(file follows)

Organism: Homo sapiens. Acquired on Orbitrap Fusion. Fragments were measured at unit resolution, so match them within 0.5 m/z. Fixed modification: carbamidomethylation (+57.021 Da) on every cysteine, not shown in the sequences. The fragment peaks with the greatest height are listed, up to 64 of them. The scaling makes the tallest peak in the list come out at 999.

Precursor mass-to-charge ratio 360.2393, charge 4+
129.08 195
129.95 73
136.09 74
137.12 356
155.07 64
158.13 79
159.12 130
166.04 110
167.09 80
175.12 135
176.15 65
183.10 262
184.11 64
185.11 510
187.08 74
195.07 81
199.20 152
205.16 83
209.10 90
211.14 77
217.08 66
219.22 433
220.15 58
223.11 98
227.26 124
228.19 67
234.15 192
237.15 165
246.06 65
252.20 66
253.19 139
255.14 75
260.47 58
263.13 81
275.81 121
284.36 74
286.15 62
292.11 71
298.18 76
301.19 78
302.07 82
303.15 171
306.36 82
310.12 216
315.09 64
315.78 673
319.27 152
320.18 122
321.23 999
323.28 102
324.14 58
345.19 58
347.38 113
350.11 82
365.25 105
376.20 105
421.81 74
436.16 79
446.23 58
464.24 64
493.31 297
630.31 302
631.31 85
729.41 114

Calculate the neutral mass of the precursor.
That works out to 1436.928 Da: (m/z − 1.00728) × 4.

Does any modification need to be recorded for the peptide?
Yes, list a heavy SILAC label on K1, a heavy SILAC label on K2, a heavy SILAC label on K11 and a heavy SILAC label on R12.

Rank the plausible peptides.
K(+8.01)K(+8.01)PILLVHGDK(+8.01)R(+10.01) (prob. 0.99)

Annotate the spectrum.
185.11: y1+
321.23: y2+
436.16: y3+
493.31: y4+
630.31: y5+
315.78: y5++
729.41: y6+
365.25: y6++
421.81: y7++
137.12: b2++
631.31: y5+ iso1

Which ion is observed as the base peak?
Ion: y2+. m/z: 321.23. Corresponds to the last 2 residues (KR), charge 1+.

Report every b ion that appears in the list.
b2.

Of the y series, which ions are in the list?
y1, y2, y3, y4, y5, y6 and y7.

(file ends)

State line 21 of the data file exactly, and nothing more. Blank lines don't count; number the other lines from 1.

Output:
209.10 90